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Friday, December 9, 2022

Neural and Cognitive Signatures of Guilt Predict Hypocritical Blame

Yu, H., Contreras-Huerta, L. S., et al. (2022).
Psychological Science, 0(0).


A common form of moral hypocrisy occurs when people blame others for moral violations that they themselves commit. It is assumed that hypocritical blamers act in this manner to falsely signal that they hold moral standards that they do not really accept. We tested this assumption by investigating the neurocognitive processes of hypocritical blamers during moral decision-making. Participants (62 adult UK residents; 27 males) underwent functional MRI scanning while deciding whether to profit by inflicting pain on others and then judged the blameworthiness of others’ identical decisions. Observers (188 adult U.S. residents; 125 males) judged participants who blamed others for making the same harmful choice to be hypocritical, immoral, and untrustworthy. However, analyzing hypocritical blamers’ behaviors and neural responses shows that hypocritical blame was positively correlated with conflicted feelings, neural responses to moral standards, and guilt-related neural responses. These findings demonstrate that hypocritical blamers may hold the moral standards that they apply to others.

Statement of Relevance

Hypocrites blame other people for moral violations they themselves have committed. Common perceptions of hypocrites assume they are disingenuous and insincere. However, the mental states and neurocognitive processes underlying hypocritical blamers’ behaviors are not well understood. We showed that people who hypocritically blamed others reported stronger feelings of moral conflict during moral decision-making, had stronger neural responses to moral standards in lateral prefrontal cortex, and exhibited more guilt-related neurocognitive processes associated with harming others. These findings suggest that some hypocritical blamers do care about the moral standards they use to condemn other people but sometimes fail to live up to those standards themselves, contrary to the common philosophical and folk perception.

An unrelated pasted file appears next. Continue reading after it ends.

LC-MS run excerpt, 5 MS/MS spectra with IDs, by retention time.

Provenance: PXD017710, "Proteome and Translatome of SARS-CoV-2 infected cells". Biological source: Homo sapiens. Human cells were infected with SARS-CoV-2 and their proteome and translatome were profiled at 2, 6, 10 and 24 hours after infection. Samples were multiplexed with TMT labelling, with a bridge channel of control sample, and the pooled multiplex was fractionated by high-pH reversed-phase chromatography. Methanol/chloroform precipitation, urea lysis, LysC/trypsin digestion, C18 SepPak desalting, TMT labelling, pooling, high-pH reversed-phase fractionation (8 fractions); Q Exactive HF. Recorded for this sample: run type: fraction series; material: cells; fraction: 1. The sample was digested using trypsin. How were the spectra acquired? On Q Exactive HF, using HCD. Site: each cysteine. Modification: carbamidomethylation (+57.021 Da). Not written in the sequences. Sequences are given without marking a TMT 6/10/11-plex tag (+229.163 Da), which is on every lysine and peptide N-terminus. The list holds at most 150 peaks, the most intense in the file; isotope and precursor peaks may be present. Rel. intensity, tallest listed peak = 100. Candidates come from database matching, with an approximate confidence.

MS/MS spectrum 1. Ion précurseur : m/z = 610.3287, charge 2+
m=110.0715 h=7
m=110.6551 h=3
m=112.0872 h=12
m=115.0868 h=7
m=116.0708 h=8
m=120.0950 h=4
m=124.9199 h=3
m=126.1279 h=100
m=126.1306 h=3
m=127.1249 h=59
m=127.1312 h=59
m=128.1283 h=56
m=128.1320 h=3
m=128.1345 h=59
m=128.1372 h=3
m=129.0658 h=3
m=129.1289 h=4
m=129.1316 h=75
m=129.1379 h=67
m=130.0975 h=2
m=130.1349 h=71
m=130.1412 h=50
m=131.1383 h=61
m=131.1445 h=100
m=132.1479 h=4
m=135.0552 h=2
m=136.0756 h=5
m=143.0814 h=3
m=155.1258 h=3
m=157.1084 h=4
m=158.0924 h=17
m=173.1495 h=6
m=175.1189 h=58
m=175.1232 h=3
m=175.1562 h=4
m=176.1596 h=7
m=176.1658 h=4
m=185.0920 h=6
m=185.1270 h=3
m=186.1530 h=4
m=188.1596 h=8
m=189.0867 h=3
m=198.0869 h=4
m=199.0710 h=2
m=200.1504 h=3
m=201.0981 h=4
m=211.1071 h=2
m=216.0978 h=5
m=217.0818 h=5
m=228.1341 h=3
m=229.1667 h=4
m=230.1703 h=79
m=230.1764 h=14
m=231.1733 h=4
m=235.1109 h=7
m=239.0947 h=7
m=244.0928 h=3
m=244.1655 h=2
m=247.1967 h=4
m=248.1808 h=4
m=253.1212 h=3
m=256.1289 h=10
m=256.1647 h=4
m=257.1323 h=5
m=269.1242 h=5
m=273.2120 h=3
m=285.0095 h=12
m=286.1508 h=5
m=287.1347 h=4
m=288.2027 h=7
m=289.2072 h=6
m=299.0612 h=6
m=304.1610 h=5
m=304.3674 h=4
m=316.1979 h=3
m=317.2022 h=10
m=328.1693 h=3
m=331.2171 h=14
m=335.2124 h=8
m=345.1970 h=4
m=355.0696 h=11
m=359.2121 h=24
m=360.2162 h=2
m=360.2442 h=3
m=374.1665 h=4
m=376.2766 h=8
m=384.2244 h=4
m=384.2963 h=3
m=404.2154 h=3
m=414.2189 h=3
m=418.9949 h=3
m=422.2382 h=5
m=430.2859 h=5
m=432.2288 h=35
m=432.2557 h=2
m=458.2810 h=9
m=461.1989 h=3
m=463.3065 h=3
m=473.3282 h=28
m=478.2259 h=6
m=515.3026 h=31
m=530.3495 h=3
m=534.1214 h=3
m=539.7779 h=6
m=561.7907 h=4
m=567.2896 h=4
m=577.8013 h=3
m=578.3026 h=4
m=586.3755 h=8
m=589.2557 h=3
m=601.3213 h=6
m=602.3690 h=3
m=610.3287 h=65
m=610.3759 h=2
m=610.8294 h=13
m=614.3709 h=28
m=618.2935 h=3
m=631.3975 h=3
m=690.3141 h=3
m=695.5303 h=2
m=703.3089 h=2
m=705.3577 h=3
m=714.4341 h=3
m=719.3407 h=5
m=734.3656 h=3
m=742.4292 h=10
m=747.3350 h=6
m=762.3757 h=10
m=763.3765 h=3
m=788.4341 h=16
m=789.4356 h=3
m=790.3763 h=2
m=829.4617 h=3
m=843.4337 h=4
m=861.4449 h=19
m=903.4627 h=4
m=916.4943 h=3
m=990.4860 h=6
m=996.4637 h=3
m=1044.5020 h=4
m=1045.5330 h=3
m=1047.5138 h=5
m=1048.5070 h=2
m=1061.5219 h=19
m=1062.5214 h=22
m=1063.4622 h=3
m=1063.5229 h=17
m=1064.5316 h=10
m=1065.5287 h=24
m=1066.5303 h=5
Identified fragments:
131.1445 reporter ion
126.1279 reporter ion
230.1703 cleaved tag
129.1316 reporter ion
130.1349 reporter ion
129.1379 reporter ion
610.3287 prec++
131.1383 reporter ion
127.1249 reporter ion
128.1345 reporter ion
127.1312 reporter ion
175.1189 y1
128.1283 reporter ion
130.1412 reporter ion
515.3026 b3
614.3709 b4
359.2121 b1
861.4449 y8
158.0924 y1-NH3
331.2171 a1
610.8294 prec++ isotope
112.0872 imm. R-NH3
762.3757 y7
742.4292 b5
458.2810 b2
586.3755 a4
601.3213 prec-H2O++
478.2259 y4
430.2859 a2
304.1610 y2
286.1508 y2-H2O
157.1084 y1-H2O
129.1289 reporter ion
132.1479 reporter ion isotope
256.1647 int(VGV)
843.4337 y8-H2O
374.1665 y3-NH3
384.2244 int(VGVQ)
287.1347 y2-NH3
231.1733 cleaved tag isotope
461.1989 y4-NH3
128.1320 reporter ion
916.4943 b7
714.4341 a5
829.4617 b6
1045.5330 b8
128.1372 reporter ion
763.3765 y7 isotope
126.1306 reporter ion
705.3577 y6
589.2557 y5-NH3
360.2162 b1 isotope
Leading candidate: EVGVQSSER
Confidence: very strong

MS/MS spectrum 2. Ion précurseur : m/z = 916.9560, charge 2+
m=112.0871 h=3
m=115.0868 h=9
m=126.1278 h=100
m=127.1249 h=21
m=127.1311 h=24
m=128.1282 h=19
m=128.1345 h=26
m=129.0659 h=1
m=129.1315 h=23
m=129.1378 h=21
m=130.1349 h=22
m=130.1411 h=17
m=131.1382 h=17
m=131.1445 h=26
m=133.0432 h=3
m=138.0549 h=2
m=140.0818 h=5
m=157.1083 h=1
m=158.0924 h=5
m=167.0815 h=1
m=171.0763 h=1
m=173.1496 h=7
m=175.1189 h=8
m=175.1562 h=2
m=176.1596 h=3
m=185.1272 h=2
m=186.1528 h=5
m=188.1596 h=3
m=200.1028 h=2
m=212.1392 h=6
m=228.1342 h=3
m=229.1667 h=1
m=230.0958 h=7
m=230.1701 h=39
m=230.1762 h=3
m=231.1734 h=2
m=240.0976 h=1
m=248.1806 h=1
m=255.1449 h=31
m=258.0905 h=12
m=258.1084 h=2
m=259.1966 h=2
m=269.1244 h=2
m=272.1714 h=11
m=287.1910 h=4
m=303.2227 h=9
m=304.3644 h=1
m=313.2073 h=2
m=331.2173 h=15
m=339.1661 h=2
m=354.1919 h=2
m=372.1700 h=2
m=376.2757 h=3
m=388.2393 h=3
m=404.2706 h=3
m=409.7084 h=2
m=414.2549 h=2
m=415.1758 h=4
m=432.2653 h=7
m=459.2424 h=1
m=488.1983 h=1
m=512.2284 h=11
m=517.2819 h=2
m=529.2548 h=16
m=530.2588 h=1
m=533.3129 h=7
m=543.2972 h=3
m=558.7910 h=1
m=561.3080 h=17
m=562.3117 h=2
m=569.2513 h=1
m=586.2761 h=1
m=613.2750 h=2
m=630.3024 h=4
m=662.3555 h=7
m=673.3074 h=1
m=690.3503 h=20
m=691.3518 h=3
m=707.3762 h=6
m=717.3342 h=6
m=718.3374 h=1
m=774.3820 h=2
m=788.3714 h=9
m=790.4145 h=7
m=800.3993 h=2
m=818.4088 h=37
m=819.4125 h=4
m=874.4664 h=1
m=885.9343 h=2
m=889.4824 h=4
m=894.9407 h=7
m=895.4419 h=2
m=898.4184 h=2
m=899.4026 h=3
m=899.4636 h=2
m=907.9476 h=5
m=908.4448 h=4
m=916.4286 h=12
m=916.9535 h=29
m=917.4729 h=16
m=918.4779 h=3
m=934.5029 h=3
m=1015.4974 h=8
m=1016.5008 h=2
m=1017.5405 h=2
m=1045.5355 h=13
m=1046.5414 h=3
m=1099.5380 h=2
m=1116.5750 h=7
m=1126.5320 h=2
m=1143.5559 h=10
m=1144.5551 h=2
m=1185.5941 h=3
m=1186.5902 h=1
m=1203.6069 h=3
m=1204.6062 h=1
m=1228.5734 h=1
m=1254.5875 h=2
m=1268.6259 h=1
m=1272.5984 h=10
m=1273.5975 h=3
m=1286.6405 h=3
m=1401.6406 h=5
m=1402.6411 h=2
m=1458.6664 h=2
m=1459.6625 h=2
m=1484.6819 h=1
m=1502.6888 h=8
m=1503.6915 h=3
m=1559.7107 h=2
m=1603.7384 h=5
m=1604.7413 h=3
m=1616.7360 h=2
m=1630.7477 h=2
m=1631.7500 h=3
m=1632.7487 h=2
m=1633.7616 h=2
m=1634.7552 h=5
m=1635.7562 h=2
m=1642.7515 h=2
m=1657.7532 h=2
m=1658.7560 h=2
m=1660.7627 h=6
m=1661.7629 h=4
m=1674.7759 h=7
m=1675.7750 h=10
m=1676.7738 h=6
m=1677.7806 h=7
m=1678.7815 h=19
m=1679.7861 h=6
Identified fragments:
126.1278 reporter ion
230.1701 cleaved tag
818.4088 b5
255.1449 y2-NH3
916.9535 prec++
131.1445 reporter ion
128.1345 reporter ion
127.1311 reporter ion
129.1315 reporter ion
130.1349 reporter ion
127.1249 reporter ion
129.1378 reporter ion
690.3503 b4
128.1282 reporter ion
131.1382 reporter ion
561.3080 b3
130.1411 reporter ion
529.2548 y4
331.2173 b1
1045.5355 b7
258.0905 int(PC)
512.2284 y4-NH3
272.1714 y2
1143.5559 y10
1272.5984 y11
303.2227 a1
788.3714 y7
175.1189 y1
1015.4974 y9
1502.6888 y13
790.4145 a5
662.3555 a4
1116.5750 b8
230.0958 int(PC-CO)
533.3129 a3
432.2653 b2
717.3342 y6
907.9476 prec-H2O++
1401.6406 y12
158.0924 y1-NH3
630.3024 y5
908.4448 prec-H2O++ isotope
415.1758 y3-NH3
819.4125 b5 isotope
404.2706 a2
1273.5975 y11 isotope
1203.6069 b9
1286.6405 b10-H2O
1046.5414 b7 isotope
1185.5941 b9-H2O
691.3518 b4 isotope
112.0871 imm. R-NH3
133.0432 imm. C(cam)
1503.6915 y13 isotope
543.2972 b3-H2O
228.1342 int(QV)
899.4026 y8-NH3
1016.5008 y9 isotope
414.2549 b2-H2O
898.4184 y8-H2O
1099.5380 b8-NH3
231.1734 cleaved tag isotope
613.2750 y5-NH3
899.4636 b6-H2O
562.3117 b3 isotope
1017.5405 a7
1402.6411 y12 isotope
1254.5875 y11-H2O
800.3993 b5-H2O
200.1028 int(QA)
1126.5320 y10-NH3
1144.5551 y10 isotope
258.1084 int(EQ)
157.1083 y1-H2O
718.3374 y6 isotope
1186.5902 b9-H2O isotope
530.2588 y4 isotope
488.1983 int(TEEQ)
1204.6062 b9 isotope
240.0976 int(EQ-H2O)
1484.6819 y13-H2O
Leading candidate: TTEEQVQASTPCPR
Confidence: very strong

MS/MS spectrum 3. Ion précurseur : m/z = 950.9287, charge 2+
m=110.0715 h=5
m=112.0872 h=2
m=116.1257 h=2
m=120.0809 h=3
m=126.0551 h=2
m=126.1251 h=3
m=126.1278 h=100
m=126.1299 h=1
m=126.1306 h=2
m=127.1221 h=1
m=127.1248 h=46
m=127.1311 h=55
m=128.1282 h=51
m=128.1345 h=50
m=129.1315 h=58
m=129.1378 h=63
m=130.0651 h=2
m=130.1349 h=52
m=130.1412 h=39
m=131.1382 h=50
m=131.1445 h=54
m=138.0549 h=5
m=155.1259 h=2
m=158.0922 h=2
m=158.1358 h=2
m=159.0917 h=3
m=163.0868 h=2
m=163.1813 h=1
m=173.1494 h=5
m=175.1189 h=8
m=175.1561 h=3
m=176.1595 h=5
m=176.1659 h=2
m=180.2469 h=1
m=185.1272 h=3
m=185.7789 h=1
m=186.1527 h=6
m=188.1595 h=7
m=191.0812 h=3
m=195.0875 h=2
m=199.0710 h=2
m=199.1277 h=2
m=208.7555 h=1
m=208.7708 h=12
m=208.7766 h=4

In this study, we developed a laboratory paradigm to precisely quantify hypocritical blame, in which people blame others for committing the same transgressions they committed themselves (Todd, 2019). At the core of this operationalization of hypocrisy is a discrepancy between participants’ moral judgments and their behaviors in a moral decision-making task. Therefore, we measured participants’ choices in an incentivized moral decision-making task that they believed had real impact on their own monetary payoff and painful electric shocks delivered to a receiver. We then compared those choices with moral judgments they made a week later of other people in the same choice context. By comparing participants’ judgments with their own behaviors, we were able to quantify the degree to which they judge other people more harshly for making the same choices they themselves made previously (i.e., hypocritical blame).